Tag Archives: Smithfield

Street Cries Ancient and Modern

Paul Sandby London CriesTitle Page resized 450

Paul Sandby (1730 or 1731-1809) Title page of Twelve London Cries (via Wikimedia Commons)

An unlikely internet sensation of 2012 was the success of Mohammed Shahid Nazir a seller of fish in Queens market, Upton Park in East London. Having been told after his first day on the fish stall that he was not shouting loudly enough, he developed his own sing-song street cry:

Come on ladies, come on ladies
One pound fish, one pound fish
Have-a, have-a look
One pound fish
Very, very good, very, very cheap
One pound fish
Six for five pound one pound each

Passers by filmed him on their mobile phones and his song went viral, resulting in the TV appearances and a recording contract.

Whether Mohammed was aware of it or not, he was part of a long tradition of London Street sellers, whose distinctive cries were developed for exactly the same reason – to make themselves heard above the din of London’s streets.

We think of pre-industrial streets as being quieter that modern traffic noise, however imagine for a moment the area around London’s main meat market at West Smithfield.

London’s food arrived on the hoof.  Cattle, pigs, sheep and flocks of geese were driven in from as far afield as Wales and East Anglia along the drove roads.  If they arrived from the west they came in along Oxford Street, from Kent they passed over London Bridge and through the City itself.  The area around Smithfield would have been constantly noisy with the bellowing of cattle, the squeals of pigs, the shouts of traders and the sounds of slaughter. Iron shod cart wheels rumbled over uneven cobbled streets and the clatter of horses hooves added to the din. Anyone trying to sell something to make a living had to have some way of standing out from the background noise, and anyone who regularly plied the same streets would want to be recognised as the person you usually dealt with – thus personalised cries would evolve, such as the woman selling fish who cried Rare Mackerel, three a groat or four for sixpence. Incidentally mackerel were far from rare – her cry meant that they were of rare (excellent) quality.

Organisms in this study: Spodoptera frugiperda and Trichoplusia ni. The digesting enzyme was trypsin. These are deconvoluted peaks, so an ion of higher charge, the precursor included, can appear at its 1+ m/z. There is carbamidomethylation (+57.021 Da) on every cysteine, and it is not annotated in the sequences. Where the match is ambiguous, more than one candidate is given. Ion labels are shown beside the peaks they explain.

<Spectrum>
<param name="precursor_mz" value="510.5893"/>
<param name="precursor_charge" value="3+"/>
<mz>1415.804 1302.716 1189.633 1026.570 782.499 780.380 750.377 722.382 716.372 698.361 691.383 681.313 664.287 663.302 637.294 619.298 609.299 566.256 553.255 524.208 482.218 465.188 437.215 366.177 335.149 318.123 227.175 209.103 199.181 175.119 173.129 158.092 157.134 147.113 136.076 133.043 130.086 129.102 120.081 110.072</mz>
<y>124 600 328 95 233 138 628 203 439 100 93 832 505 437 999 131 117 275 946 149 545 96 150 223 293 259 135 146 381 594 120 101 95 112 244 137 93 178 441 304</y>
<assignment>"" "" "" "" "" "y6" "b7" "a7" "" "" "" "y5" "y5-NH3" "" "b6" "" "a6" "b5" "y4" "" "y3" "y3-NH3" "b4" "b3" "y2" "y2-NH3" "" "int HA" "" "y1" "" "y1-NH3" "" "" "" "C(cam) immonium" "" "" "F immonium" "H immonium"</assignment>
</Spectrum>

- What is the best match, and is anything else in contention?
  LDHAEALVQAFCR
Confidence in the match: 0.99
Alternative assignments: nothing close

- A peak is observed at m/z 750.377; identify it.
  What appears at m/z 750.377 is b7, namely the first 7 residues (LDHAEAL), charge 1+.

In 2011 the Museum of London ran an exhibition on Images of London’s poor from the 17th to the 19th century and many of the prints displayed can be viewed on line. You can even purchase copies. The eighteenth century was a great age for prints with a huge expansion in their production and the market for them. They could be purchased plain or, for extra cost, hand coloured. Some were relatively literal renderings, others such as those of Hogarth and Rowlandson closer to caricatures.

In the case of street vendors the picture was often accompanied by a caption of the street cry, or perhaps a rhyme such as Old chairs to mend! Old chairs to mend! If I had the money that I could spend, I never would cry Old chairs to mend!

Sometimes a vendor sold more than one kind of item, and the well-dressed young lady who cried Will your honour buy a sweet nosegay or a memorandum book may have plied a different trade for her male customers. Street selling could provide a convenient cover and advertisement for prostitution.

The street cries provide a snapshot of what the eighteenth century housewife might need to buy Do you want any spoons, any hard-mettle spoons; All a growing, a growing, heres Flowers for your Gardens; Buy a trap, a rat-trap, buy my trap and curiously there is an image of a man scooping ‘brick dust’ into a large bowl for a young servant girl, probably for use as an abrasive cleaner cheaper than the silver sand used in some households.

A more romantic view of London street selling was provided in the musical Oliver with the song Who Will Buy? and interest in the nineteenth century was such that books were produced collecting the cries together. You can find reference to several of them here.

I’m not aware of any equivalent collections of Jamaica street cries, but I suspect that just as street markets and street sellers have existed ever since people came together in towns and cities, so Jamaicans must have had, and perhaps still have their own street cries. I’d love to know.